The conversation about millennials and church decline continues – see for instance posts by Richard Beck, Bob Cornwall (and another), Tripp Fuller, Hollis Phelps, Eddie Kouya, Allan Bevere, Travis Mamone, Caris Adel, Ann Fontaine, David Hayward, Chris Attaway, and Shannon Barber. Many have suggested that this discussion is one that happens, if not every generation, at least frequently throughout history. Scot McKnight questions whether the evidence indicates that millennials are forsaking church at all. A lot of the posts are responses to an earlier provocative post by Rachel Held Evans, who has since followed up by indicating why millennials need the church.
The earliest evidence is perhaps in a text we looked at in my Sunday school class last Sunday: Hebrews 10:25. It mentions a situation in which some have ceased meeting together as Christians.
This doesn’t mean that they were not meeting in other ways. This seems to have been a Jewish-Christian community, and some were presumably still attending synagogue, and were just not attending the additional meeting on Sunday, after work.
It is interesting to note that the Christian community in question had apparently been more fervent in an earlier period when they faced persecution. Congregations, and a religion on a national level, often finds it hard to cope with its own success, or with the cessation of hardships that confronted them. A community of Christians has a natural role in supporting individuals who are harassed because of their beliefs. But then what does its role become when people are no longer hassled for being Christians in that way?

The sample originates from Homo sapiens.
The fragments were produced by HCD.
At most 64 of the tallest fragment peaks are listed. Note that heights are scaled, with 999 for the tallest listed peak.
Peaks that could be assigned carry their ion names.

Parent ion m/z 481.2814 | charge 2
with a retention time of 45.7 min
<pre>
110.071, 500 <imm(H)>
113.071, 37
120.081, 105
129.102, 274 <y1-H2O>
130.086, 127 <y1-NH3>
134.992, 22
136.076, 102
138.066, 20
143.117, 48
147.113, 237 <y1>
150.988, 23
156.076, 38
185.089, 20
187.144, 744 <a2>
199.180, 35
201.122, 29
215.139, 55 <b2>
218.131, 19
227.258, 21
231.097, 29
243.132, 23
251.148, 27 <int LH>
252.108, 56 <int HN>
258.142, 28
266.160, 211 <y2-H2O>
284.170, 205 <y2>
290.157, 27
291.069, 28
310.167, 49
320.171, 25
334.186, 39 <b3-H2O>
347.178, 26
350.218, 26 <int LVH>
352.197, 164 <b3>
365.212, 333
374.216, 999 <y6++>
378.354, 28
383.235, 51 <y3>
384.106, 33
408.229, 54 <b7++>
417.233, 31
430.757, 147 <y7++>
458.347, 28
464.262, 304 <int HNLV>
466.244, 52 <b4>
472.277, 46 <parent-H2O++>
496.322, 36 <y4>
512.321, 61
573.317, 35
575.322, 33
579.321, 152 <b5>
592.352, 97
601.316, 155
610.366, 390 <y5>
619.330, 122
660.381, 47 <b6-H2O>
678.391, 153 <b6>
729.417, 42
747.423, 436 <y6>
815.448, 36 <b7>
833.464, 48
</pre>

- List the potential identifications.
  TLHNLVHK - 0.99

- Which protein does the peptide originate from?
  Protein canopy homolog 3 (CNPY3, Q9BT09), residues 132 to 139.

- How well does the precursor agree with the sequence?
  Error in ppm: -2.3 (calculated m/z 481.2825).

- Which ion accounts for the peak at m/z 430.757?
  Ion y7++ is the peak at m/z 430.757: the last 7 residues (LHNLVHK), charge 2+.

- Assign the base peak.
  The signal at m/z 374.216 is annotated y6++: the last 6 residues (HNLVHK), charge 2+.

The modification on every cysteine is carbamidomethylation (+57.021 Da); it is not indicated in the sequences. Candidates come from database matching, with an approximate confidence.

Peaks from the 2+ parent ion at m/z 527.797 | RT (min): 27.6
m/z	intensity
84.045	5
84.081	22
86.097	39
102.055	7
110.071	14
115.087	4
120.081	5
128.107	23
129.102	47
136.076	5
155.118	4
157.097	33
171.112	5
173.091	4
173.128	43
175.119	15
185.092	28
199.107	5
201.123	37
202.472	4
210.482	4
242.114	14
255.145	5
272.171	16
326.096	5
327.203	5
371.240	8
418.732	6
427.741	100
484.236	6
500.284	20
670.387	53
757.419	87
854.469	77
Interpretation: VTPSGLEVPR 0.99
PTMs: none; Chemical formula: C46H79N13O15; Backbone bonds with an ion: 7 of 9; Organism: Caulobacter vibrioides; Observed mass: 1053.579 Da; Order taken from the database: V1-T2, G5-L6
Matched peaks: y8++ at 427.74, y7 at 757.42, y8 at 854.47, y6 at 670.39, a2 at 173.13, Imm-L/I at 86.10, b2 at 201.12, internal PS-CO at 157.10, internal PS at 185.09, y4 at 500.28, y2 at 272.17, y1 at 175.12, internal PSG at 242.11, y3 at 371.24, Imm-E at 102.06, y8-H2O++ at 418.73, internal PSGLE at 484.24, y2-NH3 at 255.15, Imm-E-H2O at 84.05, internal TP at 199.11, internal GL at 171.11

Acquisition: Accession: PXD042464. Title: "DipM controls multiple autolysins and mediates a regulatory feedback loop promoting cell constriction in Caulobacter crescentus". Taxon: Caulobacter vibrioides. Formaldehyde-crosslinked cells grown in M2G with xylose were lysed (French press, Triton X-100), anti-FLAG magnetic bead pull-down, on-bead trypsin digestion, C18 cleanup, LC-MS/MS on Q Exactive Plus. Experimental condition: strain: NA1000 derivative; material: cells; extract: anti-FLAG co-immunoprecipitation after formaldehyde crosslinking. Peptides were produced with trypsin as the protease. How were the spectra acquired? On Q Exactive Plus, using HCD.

I think there is a need for a book about church decline. This phenomenon is nothing new, but most churches, denominations, and religions have focused on models for success. But perhaps it is inevitable that decline follows any period of thriving. Learning what that looked like in the past would help provide guidance for those coping with it in the present.
I suspect, given that most of those leaving churches do not consider themselves to be leaving spirituality, religion, or even Christianity behind, that the reason for dwindling numbers is precisely what I suggested earlier: attending church no longer has an obvious purpose related to their faith.
This is unsurprising. Once, gathering people into a single place regularly was the only way to communicate effectively with them, and the only way to have communal interaction. Now that one can be spoken to by a minister on TV or YouTube, and can forge meaningful communities of interaction through digital modes of communication, what is the rationale for gathering regularly in one place? There may be one, but it won’t be the same as it has been in the past, and it needs to be articulated clearly.
The same question faces those involved in education, and in other activities. And so churches would do well to look at the discussions about flipping the classroom, and to ask whether it would make sense to “flip the church” in similar ways.
Also of interest in relation to this topic, see Sanderson Jones’ post on building an atheist church. That is a fascinating topic to look at, since it is a group essentially trying to reinvent from scratch an institution that closely parallels (albeit with important differences!) the one that Christians are struggling to find ways to continue. And consider as well some of the ways that some Christians today are voices of joyless hate. Has there ever been a time when Christianity has not had its reputation harmed by the immature, the hot-headed, and the hateful who’ve ended up in our mix? Also of interest is Steve McSwain’s article about no longer being a fundamentalist Christian.